Jaws, too: Fans pack open house for Cal State Long Beach’s Shark Lab
Dozens of science lovers and curious locals crowded the halls of the Cal State Long Beach science building at an open house of the university’s Shark Lab on Saturday, July 21.
In anticipation of Shark Week’s kickoff on Sunday, July 22, the globally-recognized Shark Lab opened its doors to attendees of all ages at its second annual “Sharks @ the Beach.” From 1 to 5 p.m., guests toured the science halls, getting a glimpse at the Shark Lab’s 10,000-gallon outdoor tank home to marine life, in addition to interactive exhibits at other areas of the science departments.
Attendees were greeted to the event with shark jaws, science activities and a couple of shark mascots.
“Shark Week, while there is information and education there, it’s kind of masked by a lot of drama,” Shark Lab director Chris Lowe said. “Which makes it hard to get people to not fear (sharks), but often they are sensationalizing that part of sharks. So our goal is to get good science information out that people then can make their own decisions and hopefully demystify sharks.”
Lowe said the most exciting part of the event is seeing children get involved with science.
“They’re the ones who we need to get excited in science,” Lowe said. “We need to keep them excited in science and this is a great way to do it.”
Cal State Long Beach alumni Rick Bengco came with his wife, also alumni, and their two sons. Bengco said he enjoyed the open house because he got to show his children where their parents went to college, and also for them to interact with the exhibits.
“Once we got here, (my kid’s) eyes were wide open, they got their shark hats and I think they’re ready to see all of the other events,” Bengco said.
Cameron Bengco, 7, said his favorite part about the event was making a shark hat. Although excited to see the sharks, he admitted hesitation of getting near some of the tanks out of fear of “swimming” with the sharks.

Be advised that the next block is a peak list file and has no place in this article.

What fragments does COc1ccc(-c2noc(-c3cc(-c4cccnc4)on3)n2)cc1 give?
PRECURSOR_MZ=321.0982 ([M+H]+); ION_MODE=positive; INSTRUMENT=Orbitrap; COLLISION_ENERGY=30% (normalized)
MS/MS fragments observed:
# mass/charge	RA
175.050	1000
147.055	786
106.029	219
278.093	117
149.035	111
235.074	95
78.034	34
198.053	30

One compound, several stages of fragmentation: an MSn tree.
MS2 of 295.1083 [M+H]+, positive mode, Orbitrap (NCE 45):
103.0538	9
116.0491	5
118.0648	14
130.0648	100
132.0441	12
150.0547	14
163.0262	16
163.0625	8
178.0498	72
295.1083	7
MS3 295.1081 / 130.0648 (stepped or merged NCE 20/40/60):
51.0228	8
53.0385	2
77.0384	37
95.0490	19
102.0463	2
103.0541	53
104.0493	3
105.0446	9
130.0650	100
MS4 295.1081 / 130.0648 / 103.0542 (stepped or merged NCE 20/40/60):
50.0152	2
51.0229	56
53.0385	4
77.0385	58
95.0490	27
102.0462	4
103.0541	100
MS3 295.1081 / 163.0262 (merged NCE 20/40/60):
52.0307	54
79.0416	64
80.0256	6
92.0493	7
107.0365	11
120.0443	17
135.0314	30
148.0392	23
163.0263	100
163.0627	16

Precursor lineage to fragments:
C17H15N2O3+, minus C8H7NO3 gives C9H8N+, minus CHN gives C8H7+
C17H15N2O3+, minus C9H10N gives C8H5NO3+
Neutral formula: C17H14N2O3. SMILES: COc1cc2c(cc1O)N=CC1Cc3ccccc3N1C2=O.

The open house comes on the heels of the $3.75 million state funding to the Shark Lab for high-tech research that passed the Legislature last month. Lowe said the open house gave an opportunity to tell the community what his team will be doing with the boost in funds.
Students of the Shark Lab answered questions by attendees of how the team researches and tags the baby sharks that have been spotted in local waters, from the South Bay, Long Beach to San Clemente.
But that’s not all the Shark Lab researches.
Lorena Silva, an international student from Peru earning her master’s in biology at Cal State Long Beach, studies round stingrays. The most common specie of stingray found in the region’s local beaches, Silva said her main goal is to teach people that they are not evil because they defend themselves.
“We think that probably the increase of the number of round stingrays is because of the few predators that the species has,” she said next to a tank housing six stingrays. “Actually, we think that the only predator may be the juvenile white sharks because we have found stings in their teeth. Also, there are no fisheries for the round stingrays.”
In addition to marine life, this year’s event included the Museum Collections of Mammals, Birds, and Reptiles, where attendees got to touch some of the displays. The furs, skulls and skeletons came from a variety of animals, ranging from a polar bear to an armadillo. In the exhibit room, associate professor of Biology Ted Stankowich manned a robotic coyote dubbed “Obi Wan coyote” that he uses for research on the coyote population.
If you missed the open house, learn more about the Shark Lab at Cal State Long Beach, go to www.csulb.edu/shark-lab.